Tag Archive for: what takes so long

Why Does Flood-Mitigation Funding Take So Long?

On Tuesday this week, Harris County Commissioners Court erupted into heated discussion over flood-mitigation funding for Halls and Greens Bayous. Construction delays had to do with the length of time for awarding grants from the U.S. Department of Housing and Urban Development (HUD). Then, in a cosmic coincidence, yesterday, the Texas General Land Office (GLO) sent out a press release announcing $135 million in HUD flood mitigation grants – for 2016 floods that happened under President Obama.

Ironically, the GLO press release pointed out that 2016 grants were for repetitively damaged areas. And in the five years since the 2016 floods, we’ve also had Hurricane Harvey, Tropical Storm Imelda, and a record-setting 2020 hurricane season.

Reading the release felt like getting hit by three buses while waiting for the ambulance to arrive. That prompted a call to the GLO, which administers HUD grants in Texas. I asked a simple question.

“What Takes So Long?”

When I asked the GLO “Why does flood-mitigation funding take so long”, they referred me to this page. Key takeaways include:

  • Congress didn’t appropriate money for Disaster Declarations in 2015, 2016 and 2017 until February 9, 2018.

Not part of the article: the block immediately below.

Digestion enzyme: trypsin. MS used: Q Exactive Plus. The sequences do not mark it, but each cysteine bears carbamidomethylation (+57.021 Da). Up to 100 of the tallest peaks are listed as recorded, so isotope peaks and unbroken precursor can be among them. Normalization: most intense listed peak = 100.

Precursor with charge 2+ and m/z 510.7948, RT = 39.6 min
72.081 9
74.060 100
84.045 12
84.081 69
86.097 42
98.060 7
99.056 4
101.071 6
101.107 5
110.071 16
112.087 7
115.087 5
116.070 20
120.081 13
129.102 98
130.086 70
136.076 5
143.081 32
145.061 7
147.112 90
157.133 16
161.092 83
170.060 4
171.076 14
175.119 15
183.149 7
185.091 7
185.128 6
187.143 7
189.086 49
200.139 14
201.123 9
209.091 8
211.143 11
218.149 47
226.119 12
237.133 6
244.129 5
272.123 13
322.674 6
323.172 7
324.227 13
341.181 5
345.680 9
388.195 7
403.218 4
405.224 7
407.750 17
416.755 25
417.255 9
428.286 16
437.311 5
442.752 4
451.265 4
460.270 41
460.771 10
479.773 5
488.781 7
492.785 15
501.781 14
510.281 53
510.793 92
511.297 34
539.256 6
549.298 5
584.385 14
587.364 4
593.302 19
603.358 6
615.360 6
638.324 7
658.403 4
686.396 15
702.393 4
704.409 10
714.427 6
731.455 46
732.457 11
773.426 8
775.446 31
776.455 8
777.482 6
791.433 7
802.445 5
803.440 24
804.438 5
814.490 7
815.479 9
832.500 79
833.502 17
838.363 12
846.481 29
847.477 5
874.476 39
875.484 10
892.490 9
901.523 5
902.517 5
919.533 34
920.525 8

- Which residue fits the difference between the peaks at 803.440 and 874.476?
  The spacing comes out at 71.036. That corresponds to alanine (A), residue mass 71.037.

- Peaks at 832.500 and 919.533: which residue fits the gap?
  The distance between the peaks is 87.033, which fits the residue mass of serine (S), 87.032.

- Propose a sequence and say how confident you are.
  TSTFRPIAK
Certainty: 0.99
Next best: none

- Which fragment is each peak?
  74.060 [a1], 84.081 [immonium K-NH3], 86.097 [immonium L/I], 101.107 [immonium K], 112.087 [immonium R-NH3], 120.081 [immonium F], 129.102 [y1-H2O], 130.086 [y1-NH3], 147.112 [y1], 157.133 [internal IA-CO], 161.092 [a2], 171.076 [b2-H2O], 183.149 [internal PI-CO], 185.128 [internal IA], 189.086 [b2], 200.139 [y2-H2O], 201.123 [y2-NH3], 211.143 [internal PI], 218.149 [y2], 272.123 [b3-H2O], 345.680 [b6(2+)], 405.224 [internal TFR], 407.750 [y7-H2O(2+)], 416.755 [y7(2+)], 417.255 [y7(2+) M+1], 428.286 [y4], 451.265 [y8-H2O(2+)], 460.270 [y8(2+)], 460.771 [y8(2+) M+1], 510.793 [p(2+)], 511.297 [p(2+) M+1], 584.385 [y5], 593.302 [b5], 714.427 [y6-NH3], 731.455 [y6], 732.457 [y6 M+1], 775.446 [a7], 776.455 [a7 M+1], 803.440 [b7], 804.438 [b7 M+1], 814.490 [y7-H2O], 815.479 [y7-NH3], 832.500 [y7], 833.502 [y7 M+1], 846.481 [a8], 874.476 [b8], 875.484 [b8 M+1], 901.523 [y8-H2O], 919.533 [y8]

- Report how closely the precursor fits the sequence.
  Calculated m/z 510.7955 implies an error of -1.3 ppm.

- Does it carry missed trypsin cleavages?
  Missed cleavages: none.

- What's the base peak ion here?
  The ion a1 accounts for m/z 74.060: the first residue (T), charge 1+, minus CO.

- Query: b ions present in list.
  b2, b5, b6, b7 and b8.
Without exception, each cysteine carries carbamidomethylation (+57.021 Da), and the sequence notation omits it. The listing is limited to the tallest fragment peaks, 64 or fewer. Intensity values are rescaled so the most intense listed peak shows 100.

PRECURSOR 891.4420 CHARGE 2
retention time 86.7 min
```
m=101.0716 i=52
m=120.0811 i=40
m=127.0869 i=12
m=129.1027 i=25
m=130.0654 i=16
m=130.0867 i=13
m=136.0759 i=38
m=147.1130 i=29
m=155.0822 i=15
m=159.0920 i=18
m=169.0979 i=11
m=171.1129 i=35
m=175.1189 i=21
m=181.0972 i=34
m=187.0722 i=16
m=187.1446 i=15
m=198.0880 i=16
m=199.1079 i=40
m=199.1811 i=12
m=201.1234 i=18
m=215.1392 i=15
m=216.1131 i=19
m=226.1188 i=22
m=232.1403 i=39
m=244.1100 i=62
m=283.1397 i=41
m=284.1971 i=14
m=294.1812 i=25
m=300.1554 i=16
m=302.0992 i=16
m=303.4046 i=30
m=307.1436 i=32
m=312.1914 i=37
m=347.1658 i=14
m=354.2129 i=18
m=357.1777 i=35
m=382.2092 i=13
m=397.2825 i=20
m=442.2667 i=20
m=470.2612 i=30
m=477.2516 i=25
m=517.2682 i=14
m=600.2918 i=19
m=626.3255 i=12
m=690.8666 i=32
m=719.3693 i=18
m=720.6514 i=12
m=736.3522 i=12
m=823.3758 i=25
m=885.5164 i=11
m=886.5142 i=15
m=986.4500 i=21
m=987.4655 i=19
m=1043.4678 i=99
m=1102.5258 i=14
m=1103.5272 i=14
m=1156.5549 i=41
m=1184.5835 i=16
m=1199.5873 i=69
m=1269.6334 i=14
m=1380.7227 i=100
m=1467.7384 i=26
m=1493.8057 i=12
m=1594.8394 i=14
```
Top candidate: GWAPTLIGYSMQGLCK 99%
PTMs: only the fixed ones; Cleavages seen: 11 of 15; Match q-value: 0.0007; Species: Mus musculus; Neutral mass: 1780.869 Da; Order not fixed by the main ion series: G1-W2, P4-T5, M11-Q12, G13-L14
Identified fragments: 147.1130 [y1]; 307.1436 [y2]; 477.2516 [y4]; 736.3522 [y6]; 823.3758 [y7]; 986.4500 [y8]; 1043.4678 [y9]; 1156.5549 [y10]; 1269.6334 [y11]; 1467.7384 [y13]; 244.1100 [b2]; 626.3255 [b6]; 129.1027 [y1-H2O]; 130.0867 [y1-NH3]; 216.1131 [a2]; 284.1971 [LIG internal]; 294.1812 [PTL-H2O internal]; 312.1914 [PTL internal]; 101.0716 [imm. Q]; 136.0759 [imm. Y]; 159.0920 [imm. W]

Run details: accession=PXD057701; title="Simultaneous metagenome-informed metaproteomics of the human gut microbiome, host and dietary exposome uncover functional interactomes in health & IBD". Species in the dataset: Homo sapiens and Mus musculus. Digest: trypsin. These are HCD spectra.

• Texas received $4.3 billion from the U.S. Department of Housing and Urban Development for all those years.
  • Before the GLO could distribute those funds, it had to wait for HUD to develop and publish rules in the Federal Register governing the distribution of those funds. That took 1.5 years.
  • Then the GLO had to develop a state action plan. That required developing another set of rules, holding public meetings around the state, soliciting public comments, responding to the comments, and getting HUD approval of the plan. HUD finally approved the state action plan on March 31, 2020.
  • Then GLO had to translate the plan into Spanish, Chinese, Arabic, Vietnamese, and Korean before publishing it.
  • To be fair to everyone across the state, GLO then holds a “competition” to find the most worthy projects. The criteria for “worthiness” include multiple factors. But the biggest in HUD grants are: percentage of low-to-moderate income families being helped, how economically distressed an area is, and total expected benefits for dollars invested. For instance, when comparing applications for a $10 million grant that will help 1,000 families to a grant for the same amount that will help a 100,000 families, the latter would win.
  • But to determine that kind of information, applicants need to conduct preliminary engineering studies before they can even file applications.
  • The GLO must wait for all applications to be submitted, evaluate the applications, rank order them, and see how many will fit within available funding. In the case of the grants just announced, the GLO received requests for almost TWICE as much funding as they had available. The average over the years exceeds 3X. For Harvey, it was 5X.
  • HUD must then review and approve the grants.
  • GLO distributes the money.
  • Finally, mitigation projects can begin.

Are All These Steps Necessary?